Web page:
A BYU-Idaho student graduates with specialized skills in a field they love. They work five years for a wonderful company that treats them and their family well. But suddenly, the economy tanks and their employer is forced to let them go.
Frantically, the graduate seeks other opportunities for employment in their industry. It’s difficult to find another job that utilizes the same skills they learned in college, but after a few weeks they think they’ve found a good one. They apply and are hired back into their chosen industry.
And that is the moment they are sued for breaching a noncompete agreement.
We, the editorial board of Scroll, stand in support of legislation that protects employees from unfair noncompete clauses and encourage students to recognize the leverage they have when prompted to sign one.
Additionally, we would encourage all legislators to re-examine state noncompete laws and push for changes when the current law unreasonably restricts an employee’s right to work within their chosen field.
Being fired from a job should not be akin to being fired from an entire industry, even temporarily.
The narrative is far too common. If an employee signs a legal noncompete agreement as a term of their employment, they may not be allowed to work for another company in the same market for anywhere from three months to two years, depending on the contract.
If an employee breaks this agreement, they may be sued by their previous employer.
This essentially strong-arms some employees out of their respective industries unless they move to a new industry, move to a new state or tolerate a significant time gap on their resume.
That is why the responsibility to stand up against noncompete clauses must rest with BYU-I students who are not yet bound by them. When state legislators work to ban noncompete agreements in a given field, students preparing to enter that field should be the first to notice and voice support for these movements.
Luckily, legislators in a number of states are standing up against these kinds of contracts. Rep. Mike Schultz is currently sponsoring House Bill 241 in the state of Utah.
The bill would effectively make noncompete contracts among Utah’s news broadcast employees illegal.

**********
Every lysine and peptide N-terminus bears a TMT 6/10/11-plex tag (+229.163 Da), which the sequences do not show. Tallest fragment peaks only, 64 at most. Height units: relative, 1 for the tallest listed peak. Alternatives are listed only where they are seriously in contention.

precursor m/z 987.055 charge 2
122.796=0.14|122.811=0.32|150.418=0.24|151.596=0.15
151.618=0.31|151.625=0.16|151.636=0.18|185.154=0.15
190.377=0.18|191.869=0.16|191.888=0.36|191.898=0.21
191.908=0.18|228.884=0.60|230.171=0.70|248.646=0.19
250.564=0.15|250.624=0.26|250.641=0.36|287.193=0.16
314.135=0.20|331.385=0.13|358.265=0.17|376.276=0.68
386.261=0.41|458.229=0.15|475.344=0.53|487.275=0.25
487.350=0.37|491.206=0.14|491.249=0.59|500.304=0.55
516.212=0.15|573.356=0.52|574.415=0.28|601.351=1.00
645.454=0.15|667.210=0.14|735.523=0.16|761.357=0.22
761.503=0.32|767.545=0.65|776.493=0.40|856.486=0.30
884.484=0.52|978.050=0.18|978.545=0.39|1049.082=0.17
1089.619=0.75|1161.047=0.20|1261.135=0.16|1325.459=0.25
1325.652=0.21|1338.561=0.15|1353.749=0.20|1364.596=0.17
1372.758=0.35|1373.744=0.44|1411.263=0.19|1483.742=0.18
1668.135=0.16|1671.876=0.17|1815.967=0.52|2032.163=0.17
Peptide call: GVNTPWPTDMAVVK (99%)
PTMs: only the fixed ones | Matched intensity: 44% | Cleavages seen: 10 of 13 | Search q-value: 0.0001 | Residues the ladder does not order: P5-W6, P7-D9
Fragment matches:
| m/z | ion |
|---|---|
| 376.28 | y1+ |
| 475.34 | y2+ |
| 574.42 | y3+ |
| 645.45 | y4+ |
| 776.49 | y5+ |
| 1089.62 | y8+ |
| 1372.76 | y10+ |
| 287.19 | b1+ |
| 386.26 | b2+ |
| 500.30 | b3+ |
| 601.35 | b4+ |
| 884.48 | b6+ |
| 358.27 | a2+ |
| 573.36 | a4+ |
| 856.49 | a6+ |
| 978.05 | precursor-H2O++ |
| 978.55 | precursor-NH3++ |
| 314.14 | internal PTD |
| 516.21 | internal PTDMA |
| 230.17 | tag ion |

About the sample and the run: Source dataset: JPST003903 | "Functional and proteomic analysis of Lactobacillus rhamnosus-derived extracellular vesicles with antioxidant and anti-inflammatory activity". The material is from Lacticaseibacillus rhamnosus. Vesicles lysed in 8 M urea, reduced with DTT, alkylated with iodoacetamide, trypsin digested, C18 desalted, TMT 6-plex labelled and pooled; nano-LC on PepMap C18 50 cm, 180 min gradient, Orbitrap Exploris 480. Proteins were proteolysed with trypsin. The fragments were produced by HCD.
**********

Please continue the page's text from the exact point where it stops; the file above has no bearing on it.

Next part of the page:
The bill was introduced to the Utah House of Representatives on Jan. 25 and successfully made it to the Utah Senate floor on Feb. 21.
This should be big news for broadcast employees, but there’s a problem.
Those employed by the four major TV news companies in Utah were unable to fairly inform the public on the bill which pertains to their own industry, likely because their owners wanted to retain noncompete agreements in their employees’ contracts.
Ironically, employees in the news broadcasting field are generally obligated to inform the public when the rights of the public are threatened. But, if a journalist works for a news company that requires or supports noncompete clauses, those journalists will likely face unemployment if they try to speak out in favor of anti- noncompete legislation.
These employees are essentially denied their freedom of speech on an issue affecting their own careers because they had already agreed to those terms and conditions when their employer held them over their heads in the hiring office.
For journalists in this predicament, it’s a case of “they can help inform others, but they cannot help themselves.” Those tasked with giving a voice to the voiceless have themselves become the voiceless on this issue in Utah.
But it’s not just broadcast journalists who usually run into problems related to noncompete agreements. Although these clauses are actually most prevalent in the technology, engineering and computer industries, they can be found nearly anywhere.
In June 2016, the popular sandwich shop Jimmy John’s agreed to stop making its employees sign noncompete agreements after it was discovered the fast food chain had imposed a lengthy two-year rule in its contracts, according to CNBC.
For two years after leaving the business, employees could not move to a competitor or any other food service chain that made more than 10 percent of its profits from sandwich sales within two miles of a Jimmy John’s location.
The chain sandwich shop removed noncompete clauses from its employee contracts after the New York State attorney general’s office declared the restrictive agreements were unlawful.
Future employers of college students are wary of these legal cases and would prefer their noncompete contract policies not be publicized. They would prefer college students remain uninformed of their right to leverage these contracts when presented at the time of hiring.
Students at BYU-I will work in a diverse range of industries. They must be informed, and they must encourage legislators in Idaho, Utah and elsewhere to stand up for employees who are signing these unfair noncompete agreements.
If not, they may find themselves at the mercy of one.